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Employment services contracts

Speeches in Parliament
Rachel Siewert 18 Mar 2009

I rise to take note of the answer about employment services that I received from Senator Ludwig, the Minister representing the Minister for Employment Services, today. The Greens received on our website an anonymous tip-off about this particular issue. The minister reaffirmed at the end of question time that he could not tell me anything more about the process because no final decisions had been made, although he did confirm, when answering my question earlier, that preferred tenderers had been notified. As we understand it, the unsuccessful tenderers have also been notified. At this stage, as far as we can tell, there is a range of not-for-profit community and church providers among them. As I alluded to in my question, we know of one large provider that will have to lay off between 400 and 500 people; that is one provider alone.

We do not know yet who has been given those contracts, because the minister cannot tell us because the process has not been finalised. But we have had suggestions and we have had that tip-off that large for-profit organisations are the successful tenderers and some of those may be from overseas. So here we have overseas for-profit service providers coming in and taking away the contracts of not-for-profit community and church organisations. Consequently, those organisations are having to lay off hundreds, if not thousands, of workers. We have seen-rightly of course-the Prime Minister jumping up and down over the laying off of 1,800 workers by Pacific Brands, and I agree that is a tragedy as well. But here is our own government undermining the service provision of not-for-profit providers in Australia at a time when we are in a global economic crisis and have thousands of unemployed Australians who desperately need joined-up services, who desperately need quality services and who also need the services that these community organisations provide. We need to bear in mind that these not-for-profit organisations use the resources earned through this process and plough them back into service delivery.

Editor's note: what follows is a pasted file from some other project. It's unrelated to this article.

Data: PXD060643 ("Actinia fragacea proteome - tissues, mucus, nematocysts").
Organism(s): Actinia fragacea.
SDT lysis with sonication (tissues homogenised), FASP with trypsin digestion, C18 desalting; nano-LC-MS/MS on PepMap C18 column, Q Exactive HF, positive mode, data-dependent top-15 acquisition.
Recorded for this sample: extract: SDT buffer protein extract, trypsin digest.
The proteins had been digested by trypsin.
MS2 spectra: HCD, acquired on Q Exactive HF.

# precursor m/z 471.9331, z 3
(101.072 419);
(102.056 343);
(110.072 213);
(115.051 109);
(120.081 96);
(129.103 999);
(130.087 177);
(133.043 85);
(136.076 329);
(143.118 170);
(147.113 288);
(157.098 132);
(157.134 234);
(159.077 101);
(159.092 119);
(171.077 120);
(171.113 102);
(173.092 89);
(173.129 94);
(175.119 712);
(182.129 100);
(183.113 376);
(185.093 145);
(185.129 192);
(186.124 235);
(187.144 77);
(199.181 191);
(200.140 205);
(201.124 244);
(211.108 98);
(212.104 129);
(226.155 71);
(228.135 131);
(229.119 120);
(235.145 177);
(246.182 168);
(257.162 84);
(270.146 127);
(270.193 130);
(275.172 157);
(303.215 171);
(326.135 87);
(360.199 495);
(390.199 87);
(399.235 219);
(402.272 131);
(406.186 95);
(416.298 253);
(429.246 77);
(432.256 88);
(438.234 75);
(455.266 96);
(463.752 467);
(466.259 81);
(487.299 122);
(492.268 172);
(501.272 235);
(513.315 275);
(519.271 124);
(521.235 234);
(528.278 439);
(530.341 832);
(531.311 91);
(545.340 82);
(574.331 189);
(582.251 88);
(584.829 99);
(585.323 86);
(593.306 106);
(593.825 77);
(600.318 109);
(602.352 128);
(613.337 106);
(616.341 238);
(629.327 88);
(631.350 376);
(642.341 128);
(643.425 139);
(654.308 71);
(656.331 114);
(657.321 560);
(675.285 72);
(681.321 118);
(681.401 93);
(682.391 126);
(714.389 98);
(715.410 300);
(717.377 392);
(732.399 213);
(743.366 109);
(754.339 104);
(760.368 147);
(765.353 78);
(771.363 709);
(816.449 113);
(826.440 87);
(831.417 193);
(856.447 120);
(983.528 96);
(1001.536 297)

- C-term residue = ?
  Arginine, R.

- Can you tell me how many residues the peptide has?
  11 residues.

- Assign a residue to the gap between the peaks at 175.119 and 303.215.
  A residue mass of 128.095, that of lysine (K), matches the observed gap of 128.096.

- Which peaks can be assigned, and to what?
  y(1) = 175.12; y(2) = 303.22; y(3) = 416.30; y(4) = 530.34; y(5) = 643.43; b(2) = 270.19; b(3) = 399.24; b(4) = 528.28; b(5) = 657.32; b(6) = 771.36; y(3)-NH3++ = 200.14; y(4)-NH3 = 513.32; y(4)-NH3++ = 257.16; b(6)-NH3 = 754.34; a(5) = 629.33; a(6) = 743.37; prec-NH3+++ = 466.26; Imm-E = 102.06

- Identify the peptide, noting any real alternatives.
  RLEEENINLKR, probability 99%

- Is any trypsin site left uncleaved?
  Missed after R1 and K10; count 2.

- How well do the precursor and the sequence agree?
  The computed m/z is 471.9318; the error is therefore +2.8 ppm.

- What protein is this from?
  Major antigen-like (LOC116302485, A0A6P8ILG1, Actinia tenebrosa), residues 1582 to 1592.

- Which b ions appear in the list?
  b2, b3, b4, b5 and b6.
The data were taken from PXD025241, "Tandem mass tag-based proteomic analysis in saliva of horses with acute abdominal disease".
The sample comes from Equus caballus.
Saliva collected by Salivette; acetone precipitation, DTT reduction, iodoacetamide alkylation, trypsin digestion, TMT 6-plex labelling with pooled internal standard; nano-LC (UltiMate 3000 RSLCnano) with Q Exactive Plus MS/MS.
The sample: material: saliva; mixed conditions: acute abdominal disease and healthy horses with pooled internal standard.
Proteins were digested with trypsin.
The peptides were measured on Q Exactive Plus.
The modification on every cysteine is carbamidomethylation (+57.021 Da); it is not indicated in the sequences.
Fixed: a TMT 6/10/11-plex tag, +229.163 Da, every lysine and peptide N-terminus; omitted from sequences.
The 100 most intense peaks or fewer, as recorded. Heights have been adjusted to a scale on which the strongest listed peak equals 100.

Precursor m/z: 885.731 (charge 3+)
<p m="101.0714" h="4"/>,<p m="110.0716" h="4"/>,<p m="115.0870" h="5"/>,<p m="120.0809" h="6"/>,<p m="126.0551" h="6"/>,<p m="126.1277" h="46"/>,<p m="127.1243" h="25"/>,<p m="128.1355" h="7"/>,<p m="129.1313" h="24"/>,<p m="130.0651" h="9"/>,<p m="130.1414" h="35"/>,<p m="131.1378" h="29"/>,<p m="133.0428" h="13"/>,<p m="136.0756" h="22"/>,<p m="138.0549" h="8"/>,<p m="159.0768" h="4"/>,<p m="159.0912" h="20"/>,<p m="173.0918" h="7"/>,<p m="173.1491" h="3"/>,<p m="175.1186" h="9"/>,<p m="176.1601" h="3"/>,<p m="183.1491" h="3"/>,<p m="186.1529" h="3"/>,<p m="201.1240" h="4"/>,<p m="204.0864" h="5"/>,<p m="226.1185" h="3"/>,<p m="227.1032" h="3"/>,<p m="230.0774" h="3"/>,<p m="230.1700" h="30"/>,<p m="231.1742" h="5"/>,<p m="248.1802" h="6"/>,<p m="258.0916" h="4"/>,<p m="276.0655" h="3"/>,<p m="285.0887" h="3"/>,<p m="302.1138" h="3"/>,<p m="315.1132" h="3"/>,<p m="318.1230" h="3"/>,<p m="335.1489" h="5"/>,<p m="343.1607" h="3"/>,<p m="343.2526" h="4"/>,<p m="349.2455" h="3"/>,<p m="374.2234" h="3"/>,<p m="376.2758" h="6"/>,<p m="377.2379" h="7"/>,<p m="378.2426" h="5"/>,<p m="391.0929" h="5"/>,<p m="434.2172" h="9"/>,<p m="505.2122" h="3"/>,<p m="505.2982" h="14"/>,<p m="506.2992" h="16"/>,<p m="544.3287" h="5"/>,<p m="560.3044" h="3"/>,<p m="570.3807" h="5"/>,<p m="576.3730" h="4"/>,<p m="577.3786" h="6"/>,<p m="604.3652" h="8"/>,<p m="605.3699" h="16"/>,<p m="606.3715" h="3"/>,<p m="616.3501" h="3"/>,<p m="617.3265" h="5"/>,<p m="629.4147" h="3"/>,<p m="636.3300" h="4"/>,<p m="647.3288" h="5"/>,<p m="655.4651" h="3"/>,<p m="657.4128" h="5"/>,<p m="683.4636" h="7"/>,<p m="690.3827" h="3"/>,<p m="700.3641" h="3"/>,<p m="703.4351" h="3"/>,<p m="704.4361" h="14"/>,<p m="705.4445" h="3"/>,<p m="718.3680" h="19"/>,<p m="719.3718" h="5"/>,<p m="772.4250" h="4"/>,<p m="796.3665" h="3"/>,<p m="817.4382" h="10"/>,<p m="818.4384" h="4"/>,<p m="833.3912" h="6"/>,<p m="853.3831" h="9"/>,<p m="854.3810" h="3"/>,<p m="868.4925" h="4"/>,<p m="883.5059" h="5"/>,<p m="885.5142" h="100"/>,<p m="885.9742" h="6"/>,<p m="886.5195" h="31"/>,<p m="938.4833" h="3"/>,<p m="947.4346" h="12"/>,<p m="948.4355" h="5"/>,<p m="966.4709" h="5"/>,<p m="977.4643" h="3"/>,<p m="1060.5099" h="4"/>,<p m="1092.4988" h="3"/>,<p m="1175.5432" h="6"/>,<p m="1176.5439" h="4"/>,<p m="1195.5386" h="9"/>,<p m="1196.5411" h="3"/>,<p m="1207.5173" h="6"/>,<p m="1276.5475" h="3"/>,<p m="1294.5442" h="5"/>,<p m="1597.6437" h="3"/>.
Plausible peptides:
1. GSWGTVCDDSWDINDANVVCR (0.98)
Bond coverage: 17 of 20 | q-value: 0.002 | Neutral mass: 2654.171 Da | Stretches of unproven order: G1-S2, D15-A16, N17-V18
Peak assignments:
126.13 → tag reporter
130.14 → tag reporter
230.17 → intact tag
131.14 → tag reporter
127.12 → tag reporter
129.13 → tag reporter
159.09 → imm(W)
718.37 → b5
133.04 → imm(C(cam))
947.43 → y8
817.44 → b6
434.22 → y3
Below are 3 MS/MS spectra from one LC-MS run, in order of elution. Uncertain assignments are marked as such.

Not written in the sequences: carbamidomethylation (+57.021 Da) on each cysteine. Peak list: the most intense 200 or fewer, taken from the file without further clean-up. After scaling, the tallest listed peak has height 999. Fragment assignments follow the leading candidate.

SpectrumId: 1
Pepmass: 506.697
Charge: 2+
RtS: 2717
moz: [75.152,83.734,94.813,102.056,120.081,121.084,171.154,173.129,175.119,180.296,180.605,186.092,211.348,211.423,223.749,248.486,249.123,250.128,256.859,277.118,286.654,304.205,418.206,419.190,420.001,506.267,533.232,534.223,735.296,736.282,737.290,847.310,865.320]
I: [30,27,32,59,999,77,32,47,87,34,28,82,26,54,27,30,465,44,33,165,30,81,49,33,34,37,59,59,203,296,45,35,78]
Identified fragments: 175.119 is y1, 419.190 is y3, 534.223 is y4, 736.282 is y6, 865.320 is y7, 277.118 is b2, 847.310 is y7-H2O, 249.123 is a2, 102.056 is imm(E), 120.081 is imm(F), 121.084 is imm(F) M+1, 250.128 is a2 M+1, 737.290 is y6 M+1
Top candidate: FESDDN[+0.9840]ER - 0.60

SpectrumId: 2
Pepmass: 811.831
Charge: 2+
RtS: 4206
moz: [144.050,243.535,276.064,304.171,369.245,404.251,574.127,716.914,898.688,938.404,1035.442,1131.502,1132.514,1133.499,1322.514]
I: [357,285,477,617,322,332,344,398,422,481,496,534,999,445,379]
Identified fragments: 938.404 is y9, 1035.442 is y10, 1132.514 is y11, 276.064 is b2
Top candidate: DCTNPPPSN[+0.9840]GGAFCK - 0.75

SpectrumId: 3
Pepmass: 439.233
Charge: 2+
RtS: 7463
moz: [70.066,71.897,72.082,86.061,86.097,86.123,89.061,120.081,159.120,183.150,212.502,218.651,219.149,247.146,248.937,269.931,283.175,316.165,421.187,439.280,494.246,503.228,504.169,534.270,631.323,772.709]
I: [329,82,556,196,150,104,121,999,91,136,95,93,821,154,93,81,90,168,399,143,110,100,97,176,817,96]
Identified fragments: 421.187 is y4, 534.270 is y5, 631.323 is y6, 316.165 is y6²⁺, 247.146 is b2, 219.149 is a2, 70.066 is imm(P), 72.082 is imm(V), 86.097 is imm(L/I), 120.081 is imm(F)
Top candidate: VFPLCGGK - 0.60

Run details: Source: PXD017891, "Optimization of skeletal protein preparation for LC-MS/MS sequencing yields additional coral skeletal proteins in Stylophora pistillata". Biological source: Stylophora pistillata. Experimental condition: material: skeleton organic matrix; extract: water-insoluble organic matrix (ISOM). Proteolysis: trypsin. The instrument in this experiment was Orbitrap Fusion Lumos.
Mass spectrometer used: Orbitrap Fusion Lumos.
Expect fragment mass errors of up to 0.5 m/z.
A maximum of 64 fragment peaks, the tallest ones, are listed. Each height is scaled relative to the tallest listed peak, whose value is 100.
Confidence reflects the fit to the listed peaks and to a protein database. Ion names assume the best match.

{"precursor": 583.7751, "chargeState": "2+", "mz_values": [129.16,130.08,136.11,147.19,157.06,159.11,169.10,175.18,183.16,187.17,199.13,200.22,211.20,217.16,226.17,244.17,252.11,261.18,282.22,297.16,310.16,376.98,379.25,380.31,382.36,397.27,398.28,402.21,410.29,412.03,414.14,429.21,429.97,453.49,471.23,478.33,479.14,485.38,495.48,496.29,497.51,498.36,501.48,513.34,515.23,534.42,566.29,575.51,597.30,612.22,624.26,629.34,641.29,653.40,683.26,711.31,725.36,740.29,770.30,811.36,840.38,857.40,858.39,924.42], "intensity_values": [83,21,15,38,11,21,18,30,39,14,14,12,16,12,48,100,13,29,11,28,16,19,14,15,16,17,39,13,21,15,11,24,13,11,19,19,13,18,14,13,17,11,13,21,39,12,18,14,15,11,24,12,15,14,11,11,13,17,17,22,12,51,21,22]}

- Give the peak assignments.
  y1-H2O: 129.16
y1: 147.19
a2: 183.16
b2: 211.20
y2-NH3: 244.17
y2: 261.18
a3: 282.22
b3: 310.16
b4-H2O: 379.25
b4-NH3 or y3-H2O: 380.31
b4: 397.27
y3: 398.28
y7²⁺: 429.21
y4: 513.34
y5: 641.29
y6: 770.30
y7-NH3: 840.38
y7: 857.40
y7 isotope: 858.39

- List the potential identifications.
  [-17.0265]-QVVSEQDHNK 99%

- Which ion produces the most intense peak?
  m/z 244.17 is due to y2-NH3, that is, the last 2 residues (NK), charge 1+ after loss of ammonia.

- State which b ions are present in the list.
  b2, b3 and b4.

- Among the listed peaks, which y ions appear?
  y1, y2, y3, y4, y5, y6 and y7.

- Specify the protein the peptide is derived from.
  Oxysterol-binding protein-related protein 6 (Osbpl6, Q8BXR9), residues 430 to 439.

They look after our vulnerable people and they provide counselling support for those people who urgently need that sort of support. These people are at their most vulnerable when they have lost their jobs and have families to support. When they are desperately seeking services, here is our government actively undermining not-for-profit organisations.

From the economic stimulus package, we managed to get the government to plough some further funding into supporting counselling services, emergency relief services and the provision of services from the community sector. They are giving with one hand and taking away with the other. These community organisations provide an invaluable service to our community and, in one fell swoop, this government takes away their contracts for the provision of these services. This not only undermines the quality of services that are provided for employment services but also undermines the other services that these organisations can provide.

I also asked during question time about whether WorkDirections UK has been given a contract, and the minister quite rightly said that he cannot give me the information because the final decision has not been made. I appreciate that but we want to be clear what the position is in order to clear the air and debate this issue because, believe me, it is going to be a very hot issue. And the government should note that the undermining of church and community organisations by this decision is absolutely critical to the way our community survives the global economic crisis. Here are the government, with bleeding hearts, saying, ‘We're into social inclusion, and we're going to deliver a compact with these community service organisations.' And what do they do? They take away contracts worth millions of dollars that will lead to the sacking of hundreds, if not thousands, of people who work in the community sector.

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